Bit of a different post today, I want to write on the topic of water.
Have you ever sat back to think, really think, about how much water we use. It’s coming up to midday, and so far I’ve had a glass of two thirds watered down apple juice and by the time I’ve finished this I’ll have had seven cups of tea. I’ve flushed the toilet a couple of times and by now on a normal day, that which is taken over by jet lag, by now I’d have had a shower and done my teeth by this time. This might sound pretty standard amount of water usage, especially in the context of the west, but this is really only a fraction of the water that I’ve used today.
I’ve already been in my kitchen today, the couscous, the peanut butter, and the piece of bread that I had about half ten, have all used water. To grow the produce, to bind them together, and most importantly to clean them of all the bacteria that’s made its home on it. Much of the western world, with exception of those parts inhabited by students, knows that cleaning things reduces the chance of becoming getting ill from the dirty article. Centuries have helped us to build healthy societies through the integration of clean water infrastructure, all we have to do is turn on the tap and away we go.
A couple of months ago my student house was cut off, thankfully momentarily, whilst Seven Trent fixed a burst main that had turned the road into a rough looking waterpark ride. Reduced to just what was left in kettle, made paranoid by soundless toilet as the cistern fails to find what it needs to refill, Water becomes very important. Melodramatic, I know, but we had crisis meetings in the downstairs kitchen, planning out an assault on the local take away if the water was not back by tea time. The phrase that constantly slipped from increasingly dry mouths, ‘makes you think don’t it’.
Makes you think about all those people, for who there are no taps down the corridor. Who walk for miles to the closest water source, which is likely to be no more than a dirty river, like the kind you visited as a kid to feed the ducks. The one you saw people throw cigarettes buts into at the as you fed the ducks on unmalleable white bread that had been placed on the side especially. The brown scum topped river where the detritus of man and nature mingle. It’s so far removed from the diamond shine of the chemically clean cold water from the faucet that you’d never be tempted to bend down and take a swig. Yet, everyday a large proportion of our fellow human beings walk for miles in order to just acquire enough dirty water to get through the day. Originally I used the word live at the end of the sentence above, but somehow that seems inappropriate. Poor sanitation, caused largely because of insufficient access to clean water, is the courses a substantial amount of lives lost across economically developing countries.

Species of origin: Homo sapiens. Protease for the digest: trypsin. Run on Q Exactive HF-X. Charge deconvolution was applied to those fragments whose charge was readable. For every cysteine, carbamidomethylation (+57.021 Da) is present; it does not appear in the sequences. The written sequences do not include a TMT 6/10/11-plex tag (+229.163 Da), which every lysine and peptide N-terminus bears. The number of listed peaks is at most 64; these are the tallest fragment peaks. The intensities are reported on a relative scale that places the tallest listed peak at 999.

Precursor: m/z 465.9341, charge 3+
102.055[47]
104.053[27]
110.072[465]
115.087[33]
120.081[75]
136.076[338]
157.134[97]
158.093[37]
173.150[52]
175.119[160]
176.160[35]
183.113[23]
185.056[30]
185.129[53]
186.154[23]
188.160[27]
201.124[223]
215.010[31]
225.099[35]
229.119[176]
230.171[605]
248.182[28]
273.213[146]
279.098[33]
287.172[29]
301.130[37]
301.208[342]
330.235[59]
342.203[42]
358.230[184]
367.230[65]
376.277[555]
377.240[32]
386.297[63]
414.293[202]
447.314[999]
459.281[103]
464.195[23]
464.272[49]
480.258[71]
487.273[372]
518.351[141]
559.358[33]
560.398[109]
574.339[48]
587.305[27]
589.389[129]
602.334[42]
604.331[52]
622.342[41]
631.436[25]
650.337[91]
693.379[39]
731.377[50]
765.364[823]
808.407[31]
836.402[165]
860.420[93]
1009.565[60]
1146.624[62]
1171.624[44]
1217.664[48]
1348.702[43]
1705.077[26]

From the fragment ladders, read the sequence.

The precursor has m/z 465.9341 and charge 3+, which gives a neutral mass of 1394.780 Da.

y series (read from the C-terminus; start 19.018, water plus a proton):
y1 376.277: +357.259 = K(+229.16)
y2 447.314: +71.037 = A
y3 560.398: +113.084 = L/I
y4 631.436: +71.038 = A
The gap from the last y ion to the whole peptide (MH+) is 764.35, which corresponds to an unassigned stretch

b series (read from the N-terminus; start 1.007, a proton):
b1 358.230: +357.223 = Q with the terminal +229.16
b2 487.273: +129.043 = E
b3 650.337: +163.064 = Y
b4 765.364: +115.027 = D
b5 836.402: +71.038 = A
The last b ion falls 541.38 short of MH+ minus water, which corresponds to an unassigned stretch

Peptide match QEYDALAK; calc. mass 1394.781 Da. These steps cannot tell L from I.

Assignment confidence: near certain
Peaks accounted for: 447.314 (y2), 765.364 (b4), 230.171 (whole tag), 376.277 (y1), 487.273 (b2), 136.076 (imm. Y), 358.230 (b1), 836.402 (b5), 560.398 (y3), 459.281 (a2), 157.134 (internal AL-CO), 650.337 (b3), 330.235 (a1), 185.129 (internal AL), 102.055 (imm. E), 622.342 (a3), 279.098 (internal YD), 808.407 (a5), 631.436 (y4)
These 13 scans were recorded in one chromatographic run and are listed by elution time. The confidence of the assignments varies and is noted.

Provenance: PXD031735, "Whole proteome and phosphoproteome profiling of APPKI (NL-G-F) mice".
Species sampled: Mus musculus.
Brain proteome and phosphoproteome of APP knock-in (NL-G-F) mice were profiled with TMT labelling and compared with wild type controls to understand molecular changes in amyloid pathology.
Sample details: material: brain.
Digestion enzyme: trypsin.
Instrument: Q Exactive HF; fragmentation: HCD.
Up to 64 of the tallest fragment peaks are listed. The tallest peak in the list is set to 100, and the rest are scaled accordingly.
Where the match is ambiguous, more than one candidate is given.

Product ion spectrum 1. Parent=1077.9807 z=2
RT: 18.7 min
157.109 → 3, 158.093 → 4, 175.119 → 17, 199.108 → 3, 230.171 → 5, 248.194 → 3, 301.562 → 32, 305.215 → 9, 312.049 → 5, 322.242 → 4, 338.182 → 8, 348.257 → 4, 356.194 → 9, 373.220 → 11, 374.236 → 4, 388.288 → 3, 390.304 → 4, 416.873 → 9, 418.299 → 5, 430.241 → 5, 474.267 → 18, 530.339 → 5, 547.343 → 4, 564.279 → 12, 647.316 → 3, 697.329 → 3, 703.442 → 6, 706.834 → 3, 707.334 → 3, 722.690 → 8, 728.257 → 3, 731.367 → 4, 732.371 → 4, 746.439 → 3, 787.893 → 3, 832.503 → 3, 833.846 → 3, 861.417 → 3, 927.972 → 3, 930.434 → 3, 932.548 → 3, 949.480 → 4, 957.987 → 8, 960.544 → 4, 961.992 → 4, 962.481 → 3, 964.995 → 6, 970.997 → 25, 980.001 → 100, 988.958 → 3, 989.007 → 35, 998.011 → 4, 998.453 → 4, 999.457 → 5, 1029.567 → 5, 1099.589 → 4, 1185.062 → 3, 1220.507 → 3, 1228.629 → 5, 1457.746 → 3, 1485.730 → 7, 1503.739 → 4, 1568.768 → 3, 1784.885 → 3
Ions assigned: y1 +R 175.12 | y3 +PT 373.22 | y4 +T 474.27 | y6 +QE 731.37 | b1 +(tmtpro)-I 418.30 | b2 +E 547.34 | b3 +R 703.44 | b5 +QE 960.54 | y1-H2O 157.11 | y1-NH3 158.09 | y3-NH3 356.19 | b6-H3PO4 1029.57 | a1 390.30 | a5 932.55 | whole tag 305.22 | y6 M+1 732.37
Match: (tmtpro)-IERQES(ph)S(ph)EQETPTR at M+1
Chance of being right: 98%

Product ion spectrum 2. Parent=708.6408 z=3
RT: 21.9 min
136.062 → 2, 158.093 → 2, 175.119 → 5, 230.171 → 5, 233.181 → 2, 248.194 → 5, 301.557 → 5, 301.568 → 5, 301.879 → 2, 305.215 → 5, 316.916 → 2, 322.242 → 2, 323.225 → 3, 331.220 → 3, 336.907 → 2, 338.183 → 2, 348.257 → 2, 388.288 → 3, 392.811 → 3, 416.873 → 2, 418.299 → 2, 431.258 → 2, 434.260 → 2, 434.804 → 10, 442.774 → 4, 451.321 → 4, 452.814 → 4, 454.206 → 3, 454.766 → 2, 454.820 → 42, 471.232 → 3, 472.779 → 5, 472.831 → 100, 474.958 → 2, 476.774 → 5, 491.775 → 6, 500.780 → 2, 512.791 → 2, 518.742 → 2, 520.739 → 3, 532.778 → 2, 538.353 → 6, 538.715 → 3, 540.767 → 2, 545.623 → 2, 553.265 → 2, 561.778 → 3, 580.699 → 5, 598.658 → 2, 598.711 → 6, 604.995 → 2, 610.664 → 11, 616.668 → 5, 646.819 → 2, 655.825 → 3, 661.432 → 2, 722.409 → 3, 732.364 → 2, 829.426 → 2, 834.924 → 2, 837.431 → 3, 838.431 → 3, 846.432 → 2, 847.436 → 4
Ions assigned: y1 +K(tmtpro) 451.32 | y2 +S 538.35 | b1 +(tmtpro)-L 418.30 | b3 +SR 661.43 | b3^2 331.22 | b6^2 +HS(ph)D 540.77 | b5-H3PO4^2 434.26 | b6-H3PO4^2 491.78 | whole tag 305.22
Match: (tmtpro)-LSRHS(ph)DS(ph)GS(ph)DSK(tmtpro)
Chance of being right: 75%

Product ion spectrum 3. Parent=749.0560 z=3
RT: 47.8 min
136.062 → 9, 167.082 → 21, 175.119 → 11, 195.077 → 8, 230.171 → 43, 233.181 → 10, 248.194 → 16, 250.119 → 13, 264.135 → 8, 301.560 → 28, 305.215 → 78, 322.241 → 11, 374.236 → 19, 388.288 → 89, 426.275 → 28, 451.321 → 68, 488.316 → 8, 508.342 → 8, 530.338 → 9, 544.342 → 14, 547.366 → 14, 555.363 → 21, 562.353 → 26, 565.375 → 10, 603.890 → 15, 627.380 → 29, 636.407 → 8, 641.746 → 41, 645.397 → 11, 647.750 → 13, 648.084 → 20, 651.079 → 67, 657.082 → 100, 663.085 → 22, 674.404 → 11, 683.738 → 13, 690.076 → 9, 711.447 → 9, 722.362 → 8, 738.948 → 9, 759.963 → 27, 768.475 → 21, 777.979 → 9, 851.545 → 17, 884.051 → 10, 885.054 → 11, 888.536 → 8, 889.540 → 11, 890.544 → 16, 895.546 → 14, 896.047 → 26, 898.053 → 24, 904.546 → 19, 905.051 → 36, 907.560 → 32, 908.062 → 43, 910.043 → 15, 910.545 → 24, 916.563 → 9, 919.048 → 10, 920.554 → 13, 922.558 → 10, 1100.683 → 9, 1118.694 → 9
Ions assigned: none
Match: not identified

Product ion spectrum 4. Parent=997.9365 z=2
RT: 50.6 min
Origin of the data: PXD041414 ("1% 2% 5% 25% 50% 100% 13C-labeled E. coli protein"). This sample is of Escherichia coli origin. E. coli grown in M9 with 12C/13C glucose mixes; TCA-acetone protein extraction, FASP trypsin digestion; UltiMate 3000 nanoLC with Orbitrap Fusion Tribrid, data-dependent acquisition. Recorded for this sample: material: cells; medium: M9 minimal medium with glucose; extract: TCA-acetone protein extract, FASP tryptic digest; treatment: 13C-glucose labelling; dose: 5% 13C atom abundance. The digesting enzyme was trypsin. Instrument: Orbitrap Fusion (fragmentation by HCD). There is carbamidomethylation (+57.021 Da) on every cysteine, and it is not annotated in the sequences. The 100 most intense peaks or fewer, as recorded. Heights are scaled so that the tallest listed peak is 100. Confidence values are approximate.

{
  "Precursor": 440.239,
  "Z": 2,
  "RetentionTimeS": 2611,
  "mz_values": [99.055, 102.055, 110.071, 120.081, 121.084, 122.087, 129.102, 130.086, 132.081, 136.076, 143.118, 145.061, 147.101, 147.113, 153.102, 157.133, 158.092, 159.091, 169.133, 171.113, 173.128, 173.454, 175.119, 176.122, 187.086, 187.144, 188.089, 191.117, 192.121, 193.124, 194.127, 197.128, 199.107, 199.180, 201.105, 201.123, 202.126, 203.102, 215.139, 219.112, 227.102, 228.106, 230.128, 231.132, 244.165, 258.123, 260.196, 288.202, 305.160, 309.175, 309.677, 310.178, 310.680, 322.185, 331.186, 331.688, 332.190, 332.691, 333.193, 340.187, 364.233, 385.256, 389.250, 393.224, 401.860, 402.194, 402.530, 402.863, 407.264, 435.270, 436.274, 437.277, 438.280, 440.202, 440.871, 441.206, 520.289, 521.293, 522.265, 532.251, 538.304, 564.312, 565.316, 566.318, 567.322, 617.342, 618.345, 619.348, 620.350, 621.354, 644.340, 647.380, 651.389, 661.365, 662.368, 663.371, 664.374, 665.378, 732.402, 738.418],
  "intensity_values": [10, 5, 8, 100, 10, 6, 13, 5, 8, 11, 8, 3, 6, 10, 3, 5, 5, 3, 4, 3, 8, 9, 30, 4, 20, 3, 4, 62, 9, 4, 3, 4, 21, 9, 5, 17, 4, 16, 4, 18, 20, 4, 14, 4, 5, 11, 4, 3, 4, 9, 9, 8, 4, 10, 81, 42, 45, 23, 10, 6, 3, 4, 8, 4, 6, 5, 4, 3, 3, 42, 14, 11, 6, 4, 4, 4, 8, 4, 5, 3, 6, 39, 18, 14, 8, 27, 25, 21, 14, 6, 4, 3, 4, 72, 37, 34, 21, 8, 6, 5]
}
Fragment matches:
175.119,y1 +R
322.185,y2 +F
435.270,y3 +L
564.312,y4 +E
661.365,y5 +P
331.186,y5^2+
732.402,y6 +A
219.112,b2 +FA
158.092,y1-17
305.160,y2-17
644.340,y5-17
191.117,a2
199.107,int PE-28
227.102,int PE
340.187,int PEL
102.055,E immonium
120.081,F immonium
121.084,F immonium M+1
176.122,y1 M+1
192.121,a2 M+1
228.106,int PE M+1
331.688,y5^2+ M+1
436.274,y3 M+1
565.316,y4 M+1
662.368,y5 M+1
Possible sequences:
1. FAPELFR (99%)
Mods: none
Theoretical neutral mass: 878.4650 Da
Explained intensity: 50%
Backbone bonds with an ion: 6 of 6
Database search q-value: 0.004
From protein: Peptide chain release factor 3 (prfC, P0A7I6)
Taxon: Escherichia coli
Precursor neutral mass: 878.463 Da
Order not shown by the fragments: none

Without turning this into one of those interminable day time television adverts where the slow music swells in to a sad crescendo as the answer is presented for you to give a couple of quid a month to charity A to resolve the issues, I’m afraid we’ve reached the crux of this piece. In September I plan to go to Tanzania with the government funded International Citizen Service, in order to actively work on improving the sanitary conditions that local communities face in this part of the World. To do so I’ve got to raise £1500, which will go to the International sustainability charity Raleigh International (about which you can find out more about what there all about here: https://raleighinternational.org/what-we-do/raleigh-ics) to help them to continue their efforts in improving access to clean water for a long time after I’ve returned.
So in the run up to September I’m going to do various fundraising events, and write a couple more post about the topic and my experiences, amongst other things, on here. Before you go and follow my Facebook page, which will keep you keep abreast with such information, I’ve also got a Just Giving page: https://www.justgiving.com/Matthew-J-Randall/ . The link will take you to my own personal ICS page which is linked directly to Raleigh ICS. This means that you can donate contently with knowledge that all of your kindly donated money will get to the charity and not end up in the waning beer fund. I hope you can find a little bit in your budget to help me on my way. That’s all I’ve got to say right now folks so I’ll let you go and off to follow and share my Facebook page, which you can find it here: https://www.facebook.com/mjricsraleigh2015, which will be full over the upcoming months of details about what I’m up to in regards to this particular project.